Indigenous Archaeologies: A Reader On Decolonization

Indigenous Archaeologies: A Reader On Decolonization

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Overview

This comprehensive reader on indigenous archaeology shows that collaboration has become a key part of archaeology and heritage practice worldwide. Collaborative projects and projects directed and conducted by indigenous peoples independently have become standard, community concerns are routinely addressed, and oral histories are commonly incorporated into research. This volume begins with a substantial section on theoretical and philosophical underpinnings, then presents key articles from around the globe in sections on Oceania, North America, Mesoamerica and South America, Africa, Asia, and Europe. Editorial introductions to each piece con­textualize them in the intersection of archaeology and indigenous studies. This major collection is an ideal text for courses in indigenous studies, archaeology, heritage management, and related fields.

Product Details

ISBN-13: 9781598743722
Publisher: Taylor & Francis
Publication date: 08/31/2010
Series: Archaeology & Indigenous Peoples Series
Edition description: Reprint
Pages: 436
Product dimensions: 6.00(w) x 9.00(h) x 1.00(d)

About the Author

Margaret Bruchac is assistant professor of anthropology and coordinator of the Native American studies program at the University of Connecticut.Siobhan Hart is a visiting assistant professor at Binghamton University.H. Martin Wobst is professor of anthropology and director of the graduate program in anthropology at the University of Massachusetts, Amherst.

Table of Contents

Preface 11

Section I Decolonizing Globally 15

Chapter 1 Indigenous Archaeologies: A Worldwide Perspective on Human Materialities and Human Rights H. Martin Wobst 17

Section II Indigeneity 29

Chapter 2 A New Global Phenomenon? Ronald Niezen 33

Chapter 3 This Is Not an Answer to the Question "Who Is Indigenous?" Alejandro F. Haber 38

Chapter 4 Beyond Black and White: Essentialism, Hybridity, and Indigeneity Yin C. Paradies 43

Section III Philosophical, Theoretical, and Historical Underpinnings 51

Chapter 5 Colonizing Knowledges Linda Tuhiwai Smith 57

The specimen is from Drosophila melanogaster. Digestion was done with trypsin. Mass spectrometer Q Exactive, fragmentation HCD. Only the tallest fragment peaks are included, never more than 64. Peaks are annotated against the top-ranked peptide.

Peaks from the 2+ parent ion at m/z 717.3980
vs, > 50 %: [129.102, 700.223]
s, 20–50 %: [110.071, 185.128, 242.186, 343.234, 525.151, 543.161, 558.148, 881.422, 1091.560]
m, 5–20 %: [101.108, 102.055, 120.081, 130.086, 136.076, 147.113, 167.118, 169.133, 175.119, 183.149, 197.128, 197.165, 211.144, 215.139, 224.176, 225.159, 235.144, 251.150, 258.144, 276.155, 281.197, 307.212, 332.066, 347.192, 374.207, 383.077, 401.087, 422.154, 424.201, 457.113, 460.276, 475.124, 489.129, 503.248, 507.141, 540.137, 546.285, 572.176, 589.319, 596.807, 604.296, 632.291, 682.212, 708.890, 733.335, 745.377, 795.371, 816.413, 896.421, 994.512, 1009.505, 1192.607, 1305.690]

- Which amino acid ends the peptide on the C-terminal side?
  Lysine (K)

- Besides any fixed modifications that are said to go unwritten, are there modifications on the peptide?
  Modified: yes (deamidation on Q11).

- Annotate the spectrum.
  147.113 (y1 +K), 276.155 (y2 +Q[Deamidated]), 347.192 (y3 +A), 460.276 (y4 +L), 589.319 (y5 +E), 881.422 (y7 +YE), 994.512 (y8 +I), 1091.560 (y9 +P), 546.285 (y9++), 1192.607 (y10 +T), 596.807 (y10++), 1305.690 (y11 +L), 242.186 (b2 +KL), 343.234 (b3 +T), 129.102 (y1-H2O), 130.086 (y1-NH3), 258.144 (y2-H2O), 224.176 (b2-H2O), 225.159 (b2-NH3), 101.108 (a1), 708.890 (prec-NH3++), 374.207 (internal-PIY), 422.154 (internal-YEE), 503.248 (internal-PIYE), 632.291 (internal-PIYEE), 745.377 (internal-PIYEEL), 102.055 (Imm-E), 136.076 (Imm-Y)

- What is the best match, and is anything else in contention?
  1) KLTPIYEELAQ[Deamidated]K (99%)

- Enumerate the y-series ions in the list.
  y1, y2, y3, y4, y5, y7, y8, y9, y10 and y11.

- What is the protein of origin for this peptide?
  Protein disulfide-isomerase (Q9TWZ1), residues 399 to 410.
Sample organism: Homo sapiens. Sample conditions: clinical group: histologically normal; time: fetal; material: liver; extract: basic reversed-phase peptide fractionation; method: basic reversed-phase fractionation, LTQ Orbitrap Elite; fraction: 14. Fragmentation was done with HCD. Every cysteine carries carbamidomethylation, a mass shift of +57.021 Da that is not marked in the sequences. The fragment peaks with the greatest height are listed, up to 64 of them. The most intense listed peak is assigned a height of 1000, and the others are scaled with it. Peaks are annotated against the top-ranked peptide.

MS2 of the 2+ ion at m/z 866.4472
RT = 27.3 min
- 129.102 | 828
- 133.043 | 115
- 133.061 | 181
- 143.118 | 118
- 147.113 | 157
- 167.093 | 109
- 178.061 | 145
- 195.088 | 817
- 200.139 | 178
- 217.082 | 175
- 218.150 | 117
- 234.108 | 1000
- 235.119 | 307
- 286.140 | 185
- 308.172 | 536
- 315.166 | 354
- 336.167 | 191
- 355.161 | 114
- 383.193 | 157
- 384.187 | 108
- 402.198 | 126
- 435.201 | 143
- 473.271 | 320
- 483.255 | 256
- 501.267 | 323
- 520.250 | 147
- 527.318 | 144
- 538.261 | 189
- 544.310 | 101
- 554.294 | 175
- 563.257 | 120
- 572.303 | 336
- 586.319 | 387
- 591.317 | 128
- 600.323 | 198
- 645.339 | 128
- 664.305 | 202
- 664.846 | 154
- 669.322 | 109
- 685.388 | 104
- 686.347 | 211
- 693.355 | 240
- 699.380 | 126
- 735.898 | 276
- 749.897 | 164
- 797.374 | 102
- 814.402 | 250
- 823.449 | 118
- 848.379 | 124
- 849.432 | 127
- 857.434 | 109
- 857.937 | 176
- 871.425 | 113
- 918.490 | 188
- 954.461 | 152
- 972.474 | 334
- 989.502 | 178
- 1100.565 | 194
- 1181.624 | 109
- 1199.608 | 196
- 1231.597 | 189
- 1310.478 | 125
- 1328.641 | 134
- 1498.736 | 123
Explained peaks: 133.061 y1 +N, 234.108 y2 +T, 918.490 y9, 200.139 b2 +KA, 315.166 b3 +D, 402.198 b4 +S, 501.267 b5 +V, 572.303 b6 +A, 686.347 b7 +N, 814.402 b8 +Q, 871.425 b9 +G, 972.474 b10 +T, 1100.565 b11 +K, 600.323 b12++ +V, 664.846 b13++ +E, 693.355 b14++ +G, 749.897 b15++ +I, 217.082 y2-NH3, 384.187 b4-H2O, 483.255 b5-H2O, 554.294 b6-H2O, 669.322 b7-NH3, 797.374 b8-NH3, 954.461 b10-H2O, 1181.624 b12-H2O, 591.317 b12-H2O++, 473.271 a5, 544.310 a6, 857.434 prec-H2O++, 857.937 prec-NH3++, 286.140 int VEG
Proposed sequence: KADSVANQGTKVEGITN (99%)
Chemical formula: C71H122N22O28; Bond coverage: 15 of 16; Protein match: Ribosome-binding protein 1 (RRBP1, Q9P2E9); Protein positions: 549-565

Chapter 6 Indigenous Worldviews and Ways of Knowing as Theoretical and Methodological Foundations behind Archaeological Theory and Method Heather Harris 63

Chapter 7 Remythologizing the Relationship between Indians and Archaeologists Larry J. Zimmerman 69

Chapter 8 Power to the (Indigenous) Past and Present! Or: The Theory and Method behind Archaeological Theory and Method H. Martin Wobst 76

Chapter 9 Indigenous Archaeology as Decolonizing Practice Sonya Atalay 79

Chapter 10 Archaeology, Diaspora, and Decolonization Ian Lilley 86

Chapter 11 Dwelling at the Margins, Action at the Intersection? Feminist and Indigenous Archaeologies, 2005 Margaret W. Conkey 91

Chapter 12 Copyrighting the Past? Emerging Intellectual Property Rights Issues in Archaeology George P. Nicholas Kelly P. Bannister 99

Chapter 13 In the Spirit of the Code Claire Smith Heather Burke 105

Section IV Oceania 109

Chapter 14 Decolonizing Indigenous Archaeology: Developments from Down Under Claire Smith Gary Jackson 113

Chapter 15 Nukun and Kungun Ngarrindjeri Ruwe (Look and Listen to Ngarrindjeri Country): An Investigation of Ngarrindjeri Perspectives of Archaeology in Relation to Native Title and Heritage Matters Amy Roberts Steve Hemming Tom Trevorrow George Trevorrow Matthew Rigney Grant Rigney Lawrie Agius Rhonda Agius 126

Chapter 16 Wahi Ngaro (The Lost Portion): Strengthening Relationships between People and Wetlands in North Taranaki, New Zealand Harry Allen Dilys Johns Caroline Phillips Kelvin Day Tipene O'Brien Ngati Mutunga 132

Chapter 17 Indigenous Research and Archaeology: Transformative Practices in/with/for the Ngarrindjeri Community Christopher L. Wilson 140

Section V North America 147

Chapter 18 Beyond the Margin: American Indians, First Nations, and Archaeology in North America Joe E. Watkins 153